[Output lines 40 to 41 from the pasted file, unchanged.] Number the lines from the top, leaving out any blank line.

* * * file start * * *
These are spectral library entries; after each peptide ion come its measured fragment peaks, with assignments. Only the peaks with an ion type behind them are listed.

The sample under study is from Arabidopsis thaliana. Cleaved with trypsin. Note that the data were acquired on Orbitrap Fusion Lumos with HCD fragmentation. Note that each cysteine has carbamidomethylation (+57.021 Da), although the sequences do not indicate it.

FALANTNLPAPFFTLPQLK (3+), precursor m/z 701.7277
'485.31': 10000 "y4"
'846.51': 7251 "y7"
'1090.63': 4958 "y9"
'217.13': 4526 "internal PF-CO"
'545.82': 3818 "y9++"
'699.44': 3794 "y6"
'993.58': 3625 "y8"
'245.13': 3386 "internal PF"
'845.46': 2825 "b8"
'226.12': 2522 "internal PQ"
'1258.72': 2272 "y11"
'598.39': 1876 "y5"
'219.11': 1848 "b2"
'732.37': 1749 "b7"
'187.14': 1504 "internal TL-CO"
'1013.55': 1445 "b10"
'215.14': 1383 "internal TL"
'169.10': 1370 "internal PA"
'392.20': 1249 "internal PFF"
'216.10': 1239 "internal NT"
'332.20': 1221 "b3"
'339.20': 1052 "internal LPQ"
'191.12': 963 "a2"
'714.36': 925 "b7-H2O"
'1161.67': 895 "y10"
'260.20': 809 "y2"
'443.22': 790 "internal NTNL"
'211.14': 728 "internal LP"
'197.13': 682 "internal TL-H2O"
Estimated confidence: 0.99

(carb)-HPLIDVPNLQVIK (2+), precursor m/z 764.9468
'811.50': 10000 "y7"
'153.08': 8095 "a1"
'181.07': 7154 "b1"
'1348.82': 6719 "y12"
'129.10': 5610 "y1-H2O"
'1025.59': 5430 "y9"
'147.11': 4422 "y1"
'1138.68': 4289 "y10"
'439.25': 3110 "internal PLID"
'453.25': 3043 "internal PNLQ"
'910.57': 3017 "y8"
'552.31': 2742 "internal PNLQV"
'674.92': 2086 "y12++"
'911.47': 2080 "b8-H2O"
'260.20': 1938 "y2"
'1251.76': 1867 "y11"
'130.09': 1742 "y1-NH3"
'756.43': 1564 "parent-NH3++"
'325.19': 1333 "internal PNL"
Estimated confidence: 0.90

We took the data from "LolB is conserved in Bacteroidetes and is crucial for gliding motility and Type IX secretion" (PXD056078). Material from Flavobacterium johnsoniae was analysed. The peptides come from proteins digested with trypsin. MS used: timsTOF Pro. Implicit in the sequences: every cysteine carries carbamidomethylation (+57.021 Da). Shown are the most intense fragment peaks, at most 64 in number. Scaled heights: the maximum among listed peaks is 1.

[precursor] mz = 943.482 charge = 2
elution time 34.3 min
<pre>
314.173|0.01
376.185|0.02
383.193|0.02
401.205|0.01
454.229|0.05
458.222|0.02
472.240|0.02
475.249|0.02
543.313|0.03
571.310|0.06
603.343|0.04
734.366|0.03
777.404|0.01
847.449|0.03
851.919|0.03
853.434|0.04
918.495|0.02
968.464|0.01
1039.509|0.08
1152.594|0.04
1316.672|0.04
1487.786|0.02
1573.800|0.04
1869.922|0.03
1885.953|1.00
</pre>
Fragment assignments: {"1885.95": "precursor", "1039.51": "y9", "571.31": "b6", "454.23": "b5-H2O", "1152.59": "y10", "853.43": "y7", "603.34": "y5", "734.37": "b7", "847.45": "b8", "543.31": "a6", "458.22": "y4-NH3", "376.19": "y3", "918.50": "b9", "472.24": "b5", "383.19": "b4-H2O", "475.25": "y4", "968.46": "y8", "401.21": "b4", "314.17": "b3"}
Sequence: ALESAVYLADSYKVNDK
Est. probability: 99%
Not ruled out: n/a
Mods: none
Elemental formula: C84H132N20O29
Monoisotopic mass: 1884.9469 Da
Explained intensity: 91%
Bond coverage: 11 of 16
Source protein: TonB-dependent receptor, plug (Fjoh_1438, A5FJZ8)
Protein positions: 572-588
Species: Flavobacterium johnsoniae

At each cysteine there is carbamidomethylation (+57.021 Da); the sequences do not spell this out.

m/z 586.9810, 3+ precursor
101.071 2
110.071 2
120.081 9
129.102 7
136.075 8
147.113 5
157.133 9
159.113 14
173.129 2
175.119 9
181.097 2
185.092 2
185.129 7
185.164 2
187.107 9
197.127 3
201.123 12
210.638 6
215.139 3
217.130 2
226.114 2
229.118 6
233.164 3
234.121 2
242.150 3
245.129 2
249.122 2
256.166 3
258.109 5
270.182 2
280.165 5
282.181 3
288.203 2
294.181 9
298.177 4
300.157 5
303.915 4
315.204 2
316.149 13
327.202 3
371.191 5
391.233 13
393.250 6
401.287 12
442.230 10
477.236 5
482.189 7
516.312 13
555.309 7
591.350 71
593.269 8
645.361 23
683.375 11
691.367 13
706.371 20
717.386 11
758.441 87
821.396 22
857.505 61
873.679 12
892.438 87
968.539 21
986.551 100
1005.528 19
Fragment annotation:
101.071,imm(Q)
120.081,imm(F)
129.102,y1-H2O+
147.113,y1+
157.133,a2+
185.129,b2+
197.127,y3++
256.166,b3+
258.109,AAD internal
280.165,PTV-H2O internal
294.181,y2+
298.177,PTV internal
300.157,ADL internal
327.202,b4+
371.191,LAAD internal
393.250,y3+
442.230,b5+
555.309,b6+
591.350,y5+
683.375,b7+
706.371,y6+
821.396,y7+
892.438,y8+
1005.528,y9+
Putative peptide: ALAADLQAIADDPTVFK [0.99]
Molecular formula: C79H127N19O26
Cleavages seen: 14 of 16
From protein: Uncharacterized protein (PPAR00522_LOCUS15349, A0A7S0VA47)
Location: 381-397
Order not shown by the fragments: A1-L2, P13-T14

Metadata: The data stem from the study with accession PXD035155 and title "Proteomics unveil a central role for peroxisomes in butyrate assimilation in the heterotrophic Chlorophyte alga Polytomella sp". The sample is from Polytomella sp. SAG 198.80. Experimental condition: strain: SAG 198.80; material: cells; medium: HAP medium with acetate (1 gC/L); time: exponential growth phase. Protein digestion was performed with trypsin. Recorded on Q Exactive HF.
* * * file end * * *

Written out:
'1025.59': 5430 "y9"
'147.11': 4422 "y1"